Beneath Warm Mineral Springs Park
Beneath the depths of Warm Mineral Springs Park is one of the most important underwater archeological sites in America.
It is believed that Warm Mineral Springs Park dates back to the Ice Age. During exploratory dives in the 1950s, the remains of a prehistoric hunter and seven other humans were discovered in a very well preserved state. Similarly, evidence of several creatures have been extracted from the spring, including saber tooth tigers, giant sloths, tortoises, and even camels. The Springs has been added to the U.S. National Register of Historic Places.
USGS monitors water quality at Warm Mineral Springs Park
In December 2017, staff from the US Geological Survey (USGS), Caribbean-Florida Water Science Center, started a project to install a monitoring station at Warm Mineral Springs Park. The purpose of the monitoring station was to quantify flows from the Spring and record water-quality parameters every 15 minutes.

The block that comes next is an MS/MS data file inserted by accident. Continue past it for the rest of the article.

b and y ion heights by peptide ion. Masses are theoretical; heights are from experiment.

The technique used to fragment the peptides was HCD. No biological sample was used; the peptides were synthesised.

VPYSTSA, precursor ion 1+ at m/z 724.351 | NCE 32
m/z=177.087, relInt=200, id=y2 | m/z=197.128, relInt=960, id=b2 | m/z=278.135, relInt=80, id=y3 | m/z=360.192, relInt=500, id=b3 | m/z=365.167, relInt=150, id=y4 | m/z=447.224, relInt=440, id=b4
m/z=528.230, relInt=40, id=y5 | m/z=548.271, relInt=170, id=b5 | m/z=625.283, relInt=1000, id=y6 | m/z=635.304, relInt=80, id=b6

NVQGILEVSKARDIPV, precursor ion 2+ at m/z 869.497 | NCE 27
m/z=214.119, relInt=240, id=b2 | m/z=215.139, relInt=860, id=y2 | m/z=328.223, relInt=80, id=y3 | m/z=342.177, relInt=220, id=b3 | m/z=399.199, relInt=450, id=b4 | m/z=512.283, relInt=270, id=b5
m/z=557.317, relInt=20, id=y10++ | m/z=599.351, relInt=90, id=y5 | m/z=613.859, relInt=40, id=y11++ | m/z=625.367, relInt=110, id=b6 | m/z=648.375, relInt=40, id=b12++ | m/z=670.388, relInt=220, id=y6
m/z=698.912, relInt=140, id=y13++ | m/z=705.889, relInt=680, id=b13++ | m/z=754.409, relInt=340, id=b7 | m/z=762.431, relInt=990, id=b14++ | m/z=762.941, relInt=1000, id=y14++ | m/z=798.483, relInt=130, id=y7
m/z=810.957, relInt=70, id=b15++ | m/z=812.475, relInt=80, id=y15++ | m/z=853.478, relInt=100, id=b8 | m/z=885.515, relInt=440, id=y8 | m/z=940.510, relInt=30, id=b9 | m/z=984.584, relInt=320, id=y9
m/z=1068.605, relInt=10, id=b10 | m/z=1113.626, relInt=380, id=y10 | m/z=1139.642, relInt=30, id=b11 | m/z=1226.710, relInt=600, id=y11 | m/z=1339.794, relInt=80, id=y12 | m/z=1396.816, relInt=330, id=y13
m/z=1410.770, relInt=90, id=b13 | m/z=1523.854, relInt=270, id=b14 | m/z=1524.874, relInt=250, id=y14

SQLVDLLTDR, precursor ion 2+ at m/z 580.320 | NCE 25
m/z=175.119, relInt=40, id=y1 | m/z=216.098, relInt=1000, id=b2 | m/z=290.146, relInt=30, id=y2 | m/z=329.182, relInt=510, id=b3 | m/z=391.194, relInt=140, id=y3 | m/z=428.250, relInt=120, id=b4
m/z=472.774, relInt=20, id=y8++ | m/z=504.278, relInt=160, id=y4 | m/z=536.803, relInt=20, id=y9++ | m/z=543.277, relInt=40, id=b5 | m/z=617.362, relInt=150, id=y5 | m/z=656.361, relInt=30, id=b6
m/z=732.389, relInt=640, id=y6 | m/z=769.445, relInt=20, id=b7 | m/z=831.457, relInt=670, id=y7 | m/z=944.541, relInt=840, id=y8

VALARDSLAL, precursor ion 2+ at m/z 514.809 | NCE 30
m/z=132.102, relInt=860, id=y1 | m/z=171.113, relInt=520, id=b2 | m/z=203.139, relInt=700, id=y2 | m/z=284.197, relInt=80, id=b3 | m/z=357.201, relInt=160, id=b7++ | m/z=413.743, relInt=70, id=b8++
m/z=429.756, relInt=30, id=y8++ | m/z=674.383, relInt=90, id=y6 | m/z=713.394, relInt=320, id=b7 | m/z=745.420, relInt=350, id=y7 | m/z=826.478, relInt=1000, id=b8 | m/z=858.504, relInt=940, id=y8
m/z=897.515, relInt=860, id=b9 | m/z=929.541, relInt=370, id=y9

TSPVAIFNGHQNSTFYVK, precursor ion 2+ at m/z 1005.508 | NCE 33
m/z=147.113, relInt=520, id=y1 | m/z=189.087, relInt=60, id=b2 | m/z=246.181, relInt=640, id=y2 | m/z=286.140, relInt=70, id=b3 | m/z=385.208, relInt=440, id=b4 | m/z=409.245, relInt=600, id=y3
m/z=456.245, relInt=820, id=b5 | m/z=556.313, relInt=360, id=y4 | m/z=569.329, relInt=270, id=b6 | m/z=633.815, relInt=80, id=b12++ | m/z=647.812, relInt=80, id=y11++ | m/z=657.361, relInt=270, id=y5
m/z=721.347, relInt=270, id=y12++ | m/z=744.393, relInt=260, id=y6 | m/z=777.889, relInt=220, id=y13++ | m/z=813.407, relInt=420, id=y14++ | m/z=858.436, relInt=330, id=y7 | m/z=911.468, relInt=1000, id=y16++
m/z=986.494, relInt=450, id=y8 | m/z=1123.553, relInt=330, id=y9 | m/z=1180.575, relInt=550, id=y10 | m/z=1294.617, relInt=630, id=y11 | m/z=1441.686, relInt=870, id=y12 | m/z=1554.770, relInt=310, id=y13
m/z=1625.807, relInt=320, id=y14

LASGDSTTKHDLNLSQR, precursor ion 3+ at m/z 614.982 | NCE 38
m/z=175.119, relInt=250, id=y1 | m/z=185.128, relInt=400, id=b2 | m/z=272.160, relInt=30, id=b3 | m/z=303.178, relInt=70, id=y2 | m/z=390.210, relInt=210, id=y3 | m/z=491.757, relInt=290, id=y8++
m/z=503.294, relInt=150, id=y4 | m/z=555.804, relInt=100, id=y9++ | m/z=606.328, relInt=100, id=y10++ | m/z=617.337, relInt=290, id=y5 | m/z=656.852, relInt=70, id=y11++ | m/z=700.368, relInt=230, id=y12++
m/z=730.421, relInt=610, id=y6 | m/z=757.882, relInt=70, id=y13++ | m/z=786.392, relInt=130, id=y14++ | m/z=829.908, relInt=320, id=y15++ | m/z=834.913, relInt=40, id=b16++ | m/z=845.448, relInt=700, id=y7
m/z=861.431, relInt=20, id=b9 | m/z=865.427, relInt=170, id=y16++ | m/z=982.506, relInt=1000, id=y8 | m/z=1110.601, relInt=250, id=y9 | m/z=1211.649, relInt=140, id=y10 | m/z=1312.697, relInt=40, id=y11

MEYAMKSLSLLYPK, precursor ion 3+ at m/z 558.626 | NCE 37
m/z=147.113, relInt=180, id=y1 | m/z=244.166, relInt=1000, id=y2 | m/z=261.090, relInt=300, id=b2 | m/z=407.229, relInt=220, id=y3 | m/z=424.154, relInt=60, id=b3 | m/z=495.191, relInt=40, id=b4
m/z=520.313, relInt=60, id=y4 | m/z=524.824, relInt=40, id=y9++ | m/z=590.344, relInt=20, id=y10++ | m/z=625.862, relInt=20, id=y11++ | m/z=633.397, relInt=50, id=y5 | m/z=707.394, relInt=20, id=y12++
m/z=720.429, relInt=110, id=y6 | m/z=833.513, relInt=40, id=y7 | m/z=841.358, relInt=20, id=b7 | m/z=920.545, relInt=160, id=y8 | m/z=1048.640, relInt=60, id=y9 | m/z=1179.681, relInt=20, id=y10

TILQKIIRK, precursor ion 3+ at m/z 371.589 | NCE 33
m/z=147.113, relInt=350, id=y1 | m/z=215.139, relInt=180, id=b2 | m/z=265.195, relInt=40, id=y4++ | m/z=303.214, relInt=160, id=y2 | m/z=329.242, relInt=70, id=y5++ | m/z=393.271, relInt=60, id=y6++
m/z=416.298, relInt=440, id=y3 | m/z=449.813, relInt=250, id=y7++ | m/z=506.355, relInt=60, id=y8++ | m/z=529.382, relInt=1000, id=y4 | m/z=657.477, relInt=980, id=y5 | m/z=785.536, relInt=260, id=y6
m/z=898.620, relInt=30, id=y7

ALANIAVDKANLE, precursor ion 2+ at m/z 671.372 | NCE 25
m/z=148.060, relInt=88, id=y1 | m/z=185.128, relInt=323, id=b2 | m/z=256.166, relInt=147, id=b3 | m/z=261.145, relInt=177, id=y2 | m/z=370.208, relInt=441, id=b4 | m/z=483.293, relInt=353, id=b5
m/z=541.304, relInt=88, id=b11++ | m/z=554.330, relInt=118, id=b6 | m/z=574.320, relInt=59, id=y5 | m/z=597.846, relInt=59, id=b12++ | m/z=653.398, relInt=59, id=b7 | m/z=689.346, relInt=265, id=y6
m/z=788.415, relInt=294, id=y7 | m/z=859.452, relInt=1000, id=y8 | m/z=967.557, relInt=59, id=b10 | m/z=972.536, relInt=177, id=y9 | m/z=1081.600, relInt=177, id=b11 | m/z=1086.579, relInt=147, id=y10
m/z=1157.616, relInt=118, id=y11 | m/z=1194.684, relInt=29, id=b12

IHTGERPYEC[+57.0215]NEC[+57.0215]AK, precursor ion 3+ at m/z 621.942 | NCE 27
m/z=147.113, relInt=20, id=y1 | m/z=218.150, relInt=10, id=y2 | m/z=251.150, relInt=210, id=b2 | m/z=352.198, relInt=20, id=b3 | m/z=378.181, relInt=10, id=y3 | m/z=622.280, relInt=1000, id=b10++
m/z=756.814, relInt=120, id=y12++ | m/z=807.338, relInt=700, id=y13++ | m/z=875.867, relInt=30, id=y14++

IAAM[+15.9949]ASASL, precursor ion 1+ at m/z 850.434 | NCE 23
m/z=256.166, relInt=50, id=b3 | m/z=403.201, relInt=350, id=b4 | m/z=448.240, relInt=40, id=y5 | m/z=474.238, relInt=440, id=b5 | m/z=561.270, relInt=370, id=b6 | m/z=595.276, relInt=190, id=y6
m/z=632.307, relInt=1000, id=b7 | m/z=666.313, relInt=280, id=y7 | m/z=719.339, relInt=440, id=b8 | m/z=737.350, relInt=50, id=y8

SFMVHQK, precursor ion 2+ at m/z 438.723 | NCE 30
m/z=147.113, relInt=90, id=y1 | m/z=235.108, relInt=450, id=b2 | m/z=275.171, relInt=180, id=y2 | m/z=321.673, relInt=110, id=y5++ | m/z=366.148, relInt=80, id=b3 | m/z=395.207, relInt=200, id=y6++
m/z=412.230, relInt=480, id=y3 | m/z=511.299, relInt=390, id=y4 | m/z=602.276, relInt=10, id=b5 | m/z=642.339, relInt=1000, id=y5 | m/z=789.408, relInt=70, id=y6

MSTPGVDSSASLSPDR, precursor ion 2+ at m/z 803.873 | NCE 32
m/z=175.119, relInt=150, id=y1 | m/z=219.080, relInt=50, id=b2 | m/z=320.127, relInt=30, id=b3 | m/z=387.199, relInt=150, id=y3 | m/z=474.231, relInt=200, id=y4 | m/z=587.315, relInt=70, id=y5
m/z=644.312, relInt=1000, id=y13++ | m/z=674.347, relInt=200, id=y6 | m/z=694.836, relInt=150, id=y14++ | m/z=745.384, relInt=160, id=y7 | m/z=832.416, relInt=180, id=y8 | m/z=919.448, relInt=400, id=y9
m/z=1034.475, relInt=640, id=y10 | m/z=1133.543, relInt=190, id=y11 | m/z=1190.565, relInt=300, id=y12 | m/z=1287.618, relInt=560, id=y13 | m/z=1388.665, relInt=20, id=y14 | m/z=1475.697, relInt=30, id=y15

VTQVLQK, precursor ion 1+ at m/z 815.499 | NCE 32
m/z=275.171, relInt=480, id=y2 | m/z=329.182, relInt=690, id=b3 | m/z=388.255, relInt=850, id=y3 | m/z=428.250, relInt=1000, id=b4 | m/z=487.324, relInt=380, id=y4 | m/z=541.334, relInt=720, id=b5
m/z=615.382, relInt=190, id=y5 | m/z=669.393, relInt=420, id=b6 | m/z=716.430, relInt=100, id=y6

View the USGS Data Collected from the Springs.
The USGS currently operates more than 8,100 stream gages across the nation with a mission to collect and disseminate reliable, impartial, and timely information that is needed to understand the nation’s water resources. The USGS and Southwest Florida Water Management District (SWFWMD) worked in cooperation to provide funding for the gage installation and maintenance. There is no expense for the City of North Port.
Continuous monitoring of hydrologic characteristics is intended to provide valuable information to water-resource professionals to better understand and sustainably manage Warm Mineral Springs.